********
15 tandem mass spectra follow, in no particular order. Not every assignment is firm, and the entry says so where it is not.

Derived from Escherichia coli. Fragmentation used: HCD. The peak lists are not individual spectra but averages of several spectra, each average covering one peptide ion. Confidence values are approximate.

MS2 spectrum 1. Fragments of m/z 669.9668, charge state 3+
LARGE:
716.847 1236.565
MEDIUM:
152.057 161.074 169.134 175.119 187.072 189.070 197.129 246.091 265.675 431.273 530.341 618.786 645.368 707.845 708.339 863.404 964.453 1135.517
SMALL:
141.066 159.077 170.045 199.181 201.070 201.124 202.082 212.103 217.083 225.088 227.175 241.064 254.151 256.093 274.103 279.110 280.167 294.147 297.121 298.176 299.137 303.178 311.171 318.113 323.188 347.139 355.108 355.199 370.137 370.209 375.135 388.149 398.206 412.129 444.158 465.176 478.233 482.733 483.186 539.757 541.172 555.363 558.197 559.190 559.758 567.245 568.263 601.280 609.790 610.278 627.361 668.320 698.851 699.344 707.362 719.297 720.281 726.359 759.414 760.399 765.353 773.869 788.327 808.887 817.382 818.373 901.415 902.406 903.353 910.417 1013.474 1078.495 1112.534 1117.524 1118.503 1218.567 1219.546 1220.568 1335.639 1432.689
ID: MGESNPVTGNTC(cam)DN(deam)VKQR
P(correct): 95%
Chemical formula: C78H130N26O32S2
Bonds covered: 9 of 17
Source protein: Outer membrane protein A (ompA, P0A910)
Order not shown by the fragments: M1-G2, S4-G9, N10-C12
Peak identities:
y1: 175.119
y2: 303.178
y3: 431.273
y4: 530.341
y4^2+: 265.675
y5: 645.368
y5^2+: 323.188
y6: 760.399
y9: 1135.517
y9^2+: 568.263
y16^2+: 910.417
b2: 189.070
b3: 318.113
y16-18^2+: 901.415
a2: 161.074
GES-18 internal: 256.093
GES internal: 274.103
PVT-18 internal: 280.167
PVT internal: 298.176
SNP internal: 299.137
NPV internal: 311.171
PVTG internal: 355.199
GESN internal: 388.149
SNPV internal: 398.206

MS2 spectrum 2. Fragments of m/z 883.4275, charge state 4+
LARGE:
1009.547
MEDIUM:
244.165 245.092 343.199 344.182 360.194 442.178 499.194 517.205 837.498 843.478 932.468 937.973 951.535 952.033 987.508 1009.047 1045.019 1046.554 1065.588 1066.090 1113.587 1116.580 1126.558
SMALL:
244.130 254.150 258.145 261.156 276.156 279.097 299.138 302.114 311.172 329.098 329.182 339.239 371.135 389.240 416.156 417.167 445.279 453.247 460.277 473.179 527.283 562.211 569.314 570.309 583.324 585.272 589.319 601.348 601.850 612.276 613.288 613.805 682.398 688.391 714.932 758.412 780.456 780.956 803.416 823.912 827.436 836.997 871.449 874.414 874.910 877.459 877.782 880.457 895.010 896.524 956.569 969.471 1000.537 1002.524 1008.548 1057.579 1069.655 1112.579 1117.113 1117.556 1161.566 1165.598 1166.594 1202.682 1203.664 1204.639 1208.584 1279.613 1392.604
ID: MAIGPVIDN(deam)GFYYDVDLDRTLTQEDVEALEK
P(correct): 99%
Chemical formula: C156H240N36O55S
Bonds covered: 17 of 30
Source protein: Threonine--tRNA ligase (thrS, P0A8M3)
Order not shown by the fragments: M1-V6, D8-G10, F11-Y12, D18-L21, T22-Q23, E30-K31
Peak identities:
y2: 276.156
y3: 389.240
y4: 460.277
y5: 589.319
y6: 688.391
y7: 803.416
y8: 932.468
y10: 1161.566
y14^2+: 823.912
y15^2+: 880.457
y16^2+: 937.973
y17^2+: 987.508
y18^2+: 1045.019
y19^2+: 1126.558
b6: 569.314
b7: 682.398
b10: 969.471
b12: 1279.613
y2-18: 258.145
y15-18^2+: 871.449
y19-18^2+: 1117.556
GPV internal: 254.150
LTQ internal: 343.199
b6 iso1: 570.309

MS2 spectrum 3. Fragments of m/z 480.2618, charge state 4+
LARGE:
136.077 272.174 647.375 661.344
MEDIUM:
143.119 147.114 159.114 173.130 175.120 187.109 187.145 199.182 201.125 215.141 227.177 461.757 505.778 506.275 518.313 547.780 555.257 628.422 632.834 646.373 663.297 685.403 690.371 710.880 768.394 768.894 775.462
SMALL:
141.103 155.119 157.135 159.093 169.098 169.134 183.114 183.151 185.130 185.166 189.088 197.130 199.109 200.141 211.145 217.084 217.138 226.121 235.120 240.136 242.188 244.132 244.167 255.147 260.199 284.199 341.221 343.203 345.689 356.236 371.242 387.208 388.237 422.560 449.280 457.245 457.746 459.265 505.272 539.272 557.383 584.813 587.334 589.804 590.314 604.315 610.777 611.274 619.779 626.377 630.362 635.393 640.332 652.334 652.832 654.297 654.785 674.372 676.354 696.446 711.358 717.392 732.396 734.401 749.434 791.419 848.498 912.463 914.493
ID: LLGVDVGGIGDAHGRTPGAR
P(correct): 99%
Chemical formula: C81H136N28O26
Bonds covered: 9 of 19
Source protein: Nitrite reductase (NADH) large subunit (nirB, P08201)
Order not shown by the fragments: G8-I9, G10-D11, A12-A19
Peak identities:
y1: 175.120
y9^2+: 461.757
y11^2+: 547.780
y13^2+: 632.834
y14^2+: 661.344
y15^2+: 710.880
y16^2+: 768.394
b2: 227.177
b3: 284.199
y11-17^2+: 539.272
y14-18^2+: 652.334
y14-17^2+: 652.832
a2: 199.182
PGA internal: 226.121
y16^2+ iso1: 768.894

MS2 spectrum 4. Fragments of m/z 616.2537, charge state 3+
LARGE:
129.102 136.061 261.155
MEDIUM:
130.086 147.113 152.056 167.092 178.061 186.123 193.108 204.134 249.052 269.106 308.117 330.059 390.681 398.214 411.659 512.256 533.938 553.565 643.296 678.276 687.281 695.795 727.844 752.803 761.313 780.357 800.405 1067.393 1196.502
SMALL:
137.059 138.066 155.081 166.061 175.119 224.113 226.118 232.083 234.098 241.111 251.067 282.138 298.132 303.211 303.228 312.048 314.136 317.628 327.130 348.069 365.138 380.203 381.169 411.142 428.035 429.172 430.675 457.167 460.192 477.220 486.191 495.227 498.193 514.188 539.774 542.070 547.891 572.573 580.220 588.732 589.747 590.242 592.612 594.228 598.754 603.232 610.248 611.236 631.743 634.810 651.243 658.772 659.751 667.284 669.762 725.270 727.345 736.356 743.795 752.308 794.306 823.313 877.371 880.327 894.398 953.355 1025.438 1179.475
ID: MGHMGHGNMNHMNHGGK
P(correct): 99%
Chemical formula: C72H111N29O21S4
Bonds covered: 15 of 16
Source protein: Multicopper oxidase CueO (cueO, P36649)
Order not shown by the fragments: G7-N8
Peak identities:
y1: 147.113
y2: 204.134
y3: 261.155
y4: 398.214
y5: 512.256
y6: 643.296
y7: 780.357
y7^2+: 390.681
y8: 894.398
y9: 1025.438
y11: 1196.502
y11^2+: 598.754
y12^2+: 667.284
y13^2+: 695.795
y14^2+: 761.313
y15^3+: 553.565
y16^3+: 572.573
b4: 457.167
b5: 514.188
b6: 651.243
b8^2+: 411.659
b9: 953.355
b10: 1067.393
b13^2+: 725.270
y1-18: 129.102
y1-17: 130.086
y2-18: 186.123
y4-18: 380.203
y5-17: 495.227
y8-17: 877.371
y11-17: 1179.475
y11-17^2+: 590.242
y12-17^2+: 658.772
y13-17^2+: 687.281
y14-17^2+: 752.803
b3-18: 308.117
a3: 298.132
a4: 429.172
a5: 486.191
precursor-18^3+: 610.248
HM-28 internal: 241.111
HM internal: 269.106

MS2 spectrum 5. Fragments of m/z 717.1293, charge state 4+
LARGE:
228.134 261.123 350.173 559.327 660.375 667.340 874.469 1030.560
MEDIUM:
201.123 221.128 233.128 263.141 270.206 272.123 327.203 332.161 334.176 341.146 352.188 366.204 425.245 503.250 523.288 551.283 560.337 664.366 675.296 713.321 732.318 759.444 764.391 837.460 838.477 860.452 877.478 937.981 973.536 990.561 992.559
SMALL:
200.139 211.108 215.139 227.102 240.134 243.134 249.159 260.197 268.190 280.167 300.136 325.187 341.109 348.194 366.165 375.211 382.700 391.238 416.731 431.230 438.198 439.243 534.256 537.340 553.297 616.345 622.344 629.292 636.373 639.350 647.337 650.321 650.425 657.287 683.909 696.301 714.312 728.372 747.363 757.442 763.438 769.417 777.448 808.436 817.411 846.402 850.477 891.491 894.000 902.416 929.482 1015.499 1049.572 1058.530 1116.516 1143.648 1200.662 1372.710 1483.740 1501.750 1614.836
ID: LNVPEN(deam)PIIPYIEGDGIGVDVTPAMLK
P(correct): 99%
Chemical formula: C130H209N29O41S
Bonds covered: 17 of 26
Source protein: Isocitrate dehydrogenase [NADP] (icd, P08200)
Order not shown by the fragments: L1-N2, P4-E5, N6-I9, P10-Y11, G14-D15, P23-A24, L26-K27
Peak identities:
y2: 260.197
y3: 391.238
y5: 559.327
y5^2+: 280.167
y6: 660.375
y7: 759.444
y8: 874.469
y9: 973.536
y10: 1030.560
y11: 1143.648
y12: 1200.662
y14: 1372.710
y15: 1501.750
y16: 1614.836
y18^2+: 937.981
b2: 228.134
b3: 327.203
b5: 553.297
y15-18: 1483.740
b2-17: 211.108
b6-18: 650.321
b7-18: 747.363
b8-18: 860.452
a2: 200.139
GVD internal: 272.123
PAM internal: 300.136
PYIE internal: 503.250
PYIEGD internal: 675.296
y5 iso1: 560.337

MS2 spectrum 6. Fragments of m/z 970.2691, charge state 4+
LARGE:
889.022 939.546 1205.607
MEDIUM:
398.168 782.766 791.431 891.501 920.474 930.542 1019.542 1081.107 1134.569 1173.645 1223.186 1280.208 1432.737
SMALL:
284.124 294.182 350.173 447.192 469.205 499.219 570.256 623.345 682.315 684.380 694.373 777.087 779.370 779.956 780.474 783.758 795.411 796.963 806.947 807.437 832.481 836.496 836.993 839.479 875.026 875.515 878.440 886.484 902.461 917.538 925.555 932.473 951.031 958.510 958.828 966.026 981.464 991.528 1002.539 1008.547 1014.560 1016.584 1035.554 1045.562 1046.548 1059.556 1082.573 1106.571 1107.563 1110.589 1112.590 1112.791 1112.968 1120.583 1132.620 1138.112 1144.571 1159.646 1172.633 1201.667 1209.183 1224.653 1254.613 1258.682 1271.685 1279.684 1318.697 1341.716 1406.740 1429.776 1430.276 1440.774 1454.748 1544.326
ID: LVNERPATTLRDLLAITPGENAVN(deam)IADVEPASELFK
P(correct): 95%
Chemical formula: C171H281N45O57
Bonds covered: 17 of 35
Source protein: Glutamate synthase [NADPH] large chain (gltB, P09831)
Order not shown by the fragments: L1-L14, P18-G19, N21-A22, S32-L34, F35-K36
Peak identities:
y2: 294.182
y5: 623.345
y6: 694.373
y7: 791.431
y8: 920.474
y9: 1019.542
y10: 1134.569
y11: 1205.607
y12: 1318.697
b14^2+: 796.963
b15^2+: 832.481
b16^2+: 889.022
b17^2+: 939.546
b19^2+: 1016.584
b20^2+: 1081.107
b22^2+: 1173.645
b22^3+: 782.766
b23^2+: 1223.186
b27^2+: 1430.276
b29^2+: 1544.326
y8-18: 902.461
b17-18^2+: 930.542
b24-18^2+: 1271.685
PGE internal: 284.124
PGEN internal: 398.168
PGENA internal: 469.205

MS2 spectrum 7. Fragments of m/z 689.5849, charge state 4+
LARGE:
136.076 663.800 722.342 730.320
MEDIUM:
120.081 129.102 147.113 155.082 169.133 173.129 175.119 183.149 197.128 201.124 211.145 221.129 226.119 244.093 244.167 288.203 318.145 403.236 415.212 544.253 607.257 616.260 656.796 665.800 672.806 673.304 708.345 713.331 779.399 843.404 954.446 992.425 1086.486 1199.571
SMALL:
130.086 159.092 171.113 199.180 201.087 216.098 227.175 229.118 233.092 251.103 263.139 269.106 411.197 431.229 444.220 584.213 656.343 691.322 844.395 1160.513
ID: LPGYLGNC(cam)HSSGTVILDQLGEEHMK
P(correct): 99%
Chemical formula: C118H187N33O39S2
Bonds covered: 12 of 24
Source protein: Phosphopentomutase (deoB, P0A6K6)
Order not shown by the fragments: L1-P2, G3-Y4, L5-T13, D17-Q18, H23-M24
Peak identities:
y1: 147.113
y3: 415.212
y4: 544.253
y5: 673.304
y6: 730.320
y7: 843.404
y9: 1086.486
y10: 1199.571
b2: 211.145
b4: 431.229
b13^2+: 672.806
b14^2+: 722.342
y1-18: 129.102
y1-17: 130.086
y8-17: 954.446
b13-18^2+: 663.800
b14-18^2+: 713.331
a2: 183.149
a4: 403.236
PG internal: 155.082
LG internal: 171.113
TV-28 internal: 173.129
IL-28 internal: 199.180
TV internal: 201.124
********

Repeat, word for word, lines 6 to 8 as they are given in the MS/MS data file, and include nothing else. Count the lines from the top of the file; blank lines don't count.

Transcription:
MEDIUM:
152.057 161.074 169.134 175.119 187.072 189.070 197.129 246.091 265.675 431.273 530.341 618.786 645.368 707.845 708.339 863.404 964.453 1135.517
SMALL: